With this Jeff Bezos identifies the most essential attitudes, practices, and culture of a successful and growing company. As he says, ” I’ve often struggled to put a name to the unique chemistry of a startup, but it captures beautifully all of the trials, tribulations, and magic of the entrepreneurial spirit “. He calls it being a Day 1 Company. He is so passionate about the importance of staying a Day 1 Company, the building he works in is called Day One ! According to Bezos, ” a Day 1 Company’s obsessive goal should be to avoid becoming a Day 2 Company because of stasis, followed by irrelevance, then excruciating, painful decline, and finally death. And that is why for Amazon it is always Day 1 “.
In his recently released letter to stockholders (www.SEC.gov), Bezos highlights what’s needed to be a successful Day 1 Company –
1. Having True Customer Obsession
“ You can be competitor focused / product focused / technology focused / business-model focused / etc. But having an obsessive Customer Focus is by far the most representative of day one vitality. Customers always want more, even when they report being happy and business is great. Even if they don’t yet know it, Customers want something better, and your desire to delight Customers will drive you to invent on their behalf.” If you want to know if you’re a day one or day two company, just ask your customers – if you’re ready for the answer – and be prepared to do something more – sooner than later.
2. Resist Proxies / Recognize the Limits of Processes
This is extremely difficult since proxies are what every enterprise does when common sense or the need to meaningfully innovate isn’t occurring. The biggest challenge to innovation in enterprises is the supposed safe and prescribed process, and outside of that, people have an excuse to absolve themselves of personal responsibility. Because of this, Bezos is vigilant in recognizing the limits of processes – “ It’s not that rare to hear a junior leader defend a bad outcome with something like, “ Well, we followed the process ”. A more experienced leader will experiment as an opportunity to investigate and improve the process. The process is not the thing. It’s always worth asking, do we own the process or does the process own us ? In a Day 2 Company, it’s frequently the latter”. He further added, “ As companies get larger and more complex, there’s a tendency to manage to proxies or processes. This comes in many shapes and sizes, and it’s dangerous, subtle, and very Day 2. A common example is process as proxy… if you’re not watchful, the process can become the thing. This can happen very easily in large organizations. The process becomes the proxy for the result you want. You stop looking at outcomes and just make sure you’re doing the process right ! ”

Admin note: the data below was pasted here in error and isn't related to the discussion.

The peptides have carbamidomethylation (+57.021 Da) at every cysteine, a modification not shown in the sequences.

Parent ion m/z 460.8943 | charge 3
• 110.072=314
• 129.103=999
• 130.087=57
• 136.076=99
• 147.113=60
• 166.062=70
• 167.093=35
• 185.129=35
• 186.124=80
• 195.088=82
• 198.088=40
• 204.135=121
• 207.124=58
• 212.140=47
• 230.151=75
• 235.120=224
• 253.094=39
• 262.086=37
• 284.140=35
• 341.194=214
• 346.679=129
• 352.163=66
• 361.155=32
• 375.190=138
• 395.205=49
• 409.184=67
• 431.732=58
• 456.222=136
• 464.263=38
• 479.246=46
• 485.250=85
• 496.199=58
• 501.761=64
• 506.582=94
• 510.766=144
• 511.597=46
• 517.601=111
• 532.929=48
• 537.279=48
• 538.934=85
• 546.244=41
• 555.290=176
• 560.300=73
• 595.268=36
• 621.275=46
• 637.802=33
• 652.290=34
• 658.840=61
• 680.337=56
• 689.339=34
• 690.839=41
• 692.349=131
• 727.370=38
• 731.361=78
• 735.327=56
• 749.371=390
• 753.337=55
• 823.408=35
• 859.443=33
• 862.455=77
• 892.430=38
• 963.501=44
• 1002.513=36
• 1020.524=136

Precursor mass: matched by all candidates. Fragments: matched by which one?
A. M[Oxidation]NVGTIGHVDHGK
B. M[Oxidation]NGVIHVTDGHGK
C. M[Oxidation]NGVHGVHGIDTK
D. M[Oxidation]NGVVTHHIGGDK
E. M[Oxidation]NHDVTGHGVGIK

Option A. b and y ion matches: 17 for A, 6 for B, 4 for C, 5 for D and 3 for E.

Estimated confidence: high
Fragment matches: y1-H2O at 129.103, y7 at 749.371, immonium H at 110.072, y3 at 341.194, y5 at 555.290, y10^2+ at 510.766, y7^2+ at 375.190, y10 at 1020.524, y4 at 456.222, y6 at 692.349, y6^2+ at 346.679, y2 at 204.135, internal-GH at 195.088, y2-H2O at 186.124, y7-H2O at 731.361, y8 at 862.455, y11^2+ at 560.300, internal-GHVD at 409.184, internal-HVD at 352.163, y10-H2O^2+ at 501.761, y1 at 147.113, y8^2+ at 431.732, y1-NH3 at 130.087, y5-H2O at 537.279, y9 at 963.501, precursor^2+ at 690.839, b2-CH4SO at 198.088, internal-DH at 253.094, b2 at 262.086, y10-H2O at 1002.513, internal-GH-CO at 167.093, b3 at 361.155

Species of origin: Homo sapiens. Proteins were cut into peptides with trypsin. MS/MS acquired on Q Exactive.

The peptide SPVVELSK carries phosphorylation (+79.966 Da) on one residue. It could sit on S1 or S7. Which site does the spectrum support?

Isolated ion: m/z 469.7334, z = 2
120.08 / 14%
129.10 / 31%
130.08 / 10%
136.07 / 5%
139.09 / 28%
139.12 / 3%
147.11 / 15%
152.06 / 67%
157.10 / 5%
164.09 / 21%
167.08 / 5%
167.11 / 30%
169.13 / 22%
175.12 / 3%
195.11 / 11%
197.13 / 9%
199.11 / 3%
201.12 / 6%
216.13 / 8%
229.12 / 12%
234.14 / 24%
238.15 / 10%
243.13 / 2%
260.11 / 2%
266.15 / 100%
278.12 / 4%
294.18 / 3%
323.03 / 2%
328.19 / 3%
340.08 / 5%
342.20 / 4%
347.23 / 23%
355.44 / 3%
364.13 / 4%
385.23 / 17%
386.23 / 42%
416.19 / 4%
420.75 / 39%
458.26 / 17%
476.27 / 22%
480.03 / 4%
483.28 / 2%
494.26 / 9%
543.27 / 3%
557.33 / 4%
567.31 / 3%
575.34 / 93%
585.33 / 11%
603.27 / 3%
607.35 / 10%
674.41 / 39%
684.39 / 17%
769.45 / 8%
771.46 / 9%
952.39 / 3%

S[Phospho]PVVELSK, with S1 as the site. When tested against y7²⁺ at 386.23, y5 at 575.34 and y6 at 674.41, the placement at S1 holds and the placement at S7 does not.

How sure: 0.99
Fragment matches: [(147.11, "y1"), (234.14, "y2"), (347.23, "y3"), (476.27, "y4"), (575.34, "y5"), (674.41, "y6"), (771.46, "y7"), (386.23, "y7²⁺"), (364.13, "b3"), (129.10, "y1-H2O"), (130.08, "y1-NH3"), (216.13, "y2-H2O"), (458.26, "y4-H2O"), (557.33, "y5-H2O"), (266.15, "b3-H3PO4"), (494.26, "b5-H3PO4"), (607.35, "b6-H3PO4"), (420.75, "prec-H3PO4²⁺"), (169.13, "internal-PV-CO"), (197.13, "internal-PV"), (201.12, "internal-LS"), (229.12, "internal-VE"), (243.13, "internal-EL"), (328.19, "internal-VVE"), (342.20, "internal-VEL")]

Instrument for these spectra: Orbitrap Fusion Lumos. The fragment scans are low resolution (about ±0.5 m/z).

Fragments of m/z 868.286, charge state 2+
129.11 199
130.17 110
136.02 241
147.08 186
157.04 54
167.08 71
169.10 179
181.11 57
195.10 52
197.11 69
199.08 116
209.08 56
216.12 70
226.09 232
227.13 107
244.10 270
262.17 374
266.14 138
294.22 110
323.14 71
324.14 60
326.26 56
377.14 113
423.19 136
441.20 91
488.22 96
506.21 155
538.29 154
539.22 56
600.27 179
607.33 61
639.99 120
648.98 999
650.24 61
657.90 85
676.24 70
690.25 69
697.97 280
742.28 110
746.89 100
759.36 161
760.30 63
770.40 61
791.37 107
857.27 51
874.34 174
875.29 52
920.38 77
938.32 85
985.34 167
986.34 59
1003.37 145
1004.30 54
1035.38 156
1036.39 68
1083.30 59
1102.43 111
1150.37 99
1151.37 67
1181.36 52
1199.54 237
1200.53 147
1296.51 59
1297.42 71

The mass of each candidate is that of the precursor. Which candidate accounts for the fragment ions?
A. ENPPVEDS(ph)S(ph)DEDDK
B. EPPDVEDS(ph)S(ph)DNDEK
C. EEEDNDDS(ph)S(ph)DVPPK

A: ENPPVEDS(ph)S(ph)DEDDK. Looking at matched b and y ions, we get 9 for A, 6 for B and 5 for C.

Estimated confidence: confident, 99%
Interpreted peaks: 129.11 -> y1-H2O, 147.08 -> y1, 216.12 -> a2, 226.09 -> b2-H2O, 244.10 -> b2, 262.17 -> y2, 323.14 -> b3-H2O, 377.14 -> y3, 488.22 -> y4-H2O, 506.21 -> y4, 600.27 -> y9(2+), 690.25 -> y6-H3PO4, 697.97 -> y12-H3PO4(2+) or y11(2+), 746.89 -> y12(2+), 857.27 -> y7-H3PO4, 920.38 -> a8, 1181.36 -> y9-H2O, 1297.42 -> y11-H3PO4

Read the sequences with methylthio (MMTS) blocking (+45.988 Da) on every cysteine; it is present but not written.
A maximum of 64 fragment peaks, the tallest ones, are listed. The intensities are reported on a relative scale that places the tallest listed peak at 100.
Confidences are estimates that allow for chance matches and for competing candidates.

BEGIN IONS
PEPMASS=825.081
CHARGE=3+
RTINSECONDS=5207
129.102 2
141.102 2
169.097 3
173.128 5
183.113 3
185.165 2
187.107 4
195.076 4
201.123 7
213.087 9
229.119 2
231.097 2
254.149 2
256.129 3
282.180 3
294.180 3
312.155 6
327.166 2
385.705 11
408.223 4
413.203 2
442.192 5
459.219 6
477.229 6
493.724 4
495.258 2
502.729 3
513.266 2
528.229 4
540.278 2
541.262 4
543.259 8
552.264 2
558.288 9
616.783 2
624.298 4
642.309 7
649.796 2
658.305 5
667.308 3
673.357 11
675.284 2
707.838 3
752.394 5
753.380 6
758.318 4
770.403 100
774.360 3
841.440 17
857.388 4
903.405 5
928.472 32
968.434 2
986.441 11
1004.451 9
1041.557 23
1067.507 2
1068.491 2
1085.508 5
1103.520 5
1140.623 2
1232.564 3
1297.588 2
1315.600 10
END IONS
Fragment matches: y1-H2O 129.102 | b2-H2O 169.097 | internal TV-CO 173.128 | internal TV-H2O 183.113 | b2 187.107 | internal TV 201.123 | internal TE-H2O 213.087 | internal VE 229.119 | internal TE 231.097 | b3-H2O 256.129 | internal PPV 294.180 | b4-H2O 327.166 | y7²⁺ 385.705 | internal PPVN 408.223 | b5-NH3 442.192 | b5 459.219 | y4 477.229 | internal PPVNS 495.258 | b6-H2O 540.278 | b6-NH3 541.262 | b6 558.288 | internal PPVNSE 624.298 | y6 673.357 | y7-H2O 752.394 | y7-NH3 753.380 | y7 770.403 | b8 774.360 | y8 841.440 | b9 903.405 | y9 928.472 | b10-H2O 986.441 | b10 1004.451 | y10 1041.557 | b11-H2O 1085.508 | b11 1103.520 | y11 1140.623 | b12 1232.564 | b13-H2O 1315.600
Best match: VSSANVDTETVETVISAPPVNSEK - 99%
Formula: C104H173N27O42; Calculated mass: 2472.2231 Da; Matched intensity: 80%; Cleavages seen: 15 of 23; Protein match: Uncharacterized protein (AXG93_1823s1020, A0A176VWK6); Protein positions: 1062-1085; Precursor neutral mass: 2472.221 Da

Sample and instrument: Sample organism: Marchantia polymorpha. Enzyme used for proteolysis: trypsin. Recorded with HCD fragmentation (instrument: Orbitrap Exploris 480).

3. Embrace External Trends
It’s amazing how people in enterprises look directly into a new trend without a clue as to what they’re seeing. It’s like looking at a tsunami rolling in on a bright sunny day and wondering where to pitch your umbrella for maximum shade. “ These big trends are not that hard to spot, but they are frequently difficult for enterprises to embrace. ” Easy to say – very hard for a Day 2 Company to do because of the difference between a Day 1 and Day 2 Company is attitude toward risk. When you’re entrepreneurial you have this attitude of experiment, fail, get back up, repeat. Typically in enterprises if you experiment and fail, people frequently are fired. Because of this there is typically little experimentation on a potentially disruptive initiative, but rather continue doing incremental or sustainable innovation since that is what people are familiar with, within their comfort zone, and is tradition. From this it is easy to understand why disruptive innovation in an enterprise is very challenging.
4. High Velocity Decision Making
Jessica Stillman does a great job describing it in her article, Here’s How Amazon’s Jeff Bezos Makes Great Decisions, Super Fast. The bottom line is, when it comes to decisions, Bezos emphasizes speed over perfection – “…most decisions should probably be made with somewhere around 70 % of the information you wish you had. If you wait for 90 %, in most cases, you’re probably being slow. Plus, either way, you need to be good at quickly recognizing and correcting bad decisions. If you’re good at course correcting, being wrong may be less costly than you think, whereas being slow is going to be expensive for sure”.
In conjunction with this, it’s critical for leaders to ” disagree and commit to save a lot of time. If you have conviction on a particular direction even though there’s no consensus, it’s helpful to say, Look, I know we disagree on this but will you take a calculated risk with me on it ? ” – since no one knows the answer.
It’s Day 1 Every Day ….
Since enterprises are either in ” Day 1 ” mode or the “ excruciating, painful decline ” of Day 2 “, where is your organization? If not Day 1, contact a company in the Innovation ecosystem about how to make it happen.
Nov 18, 2018 from an article by Tom Koulopoulos – CAIL Innovation commentary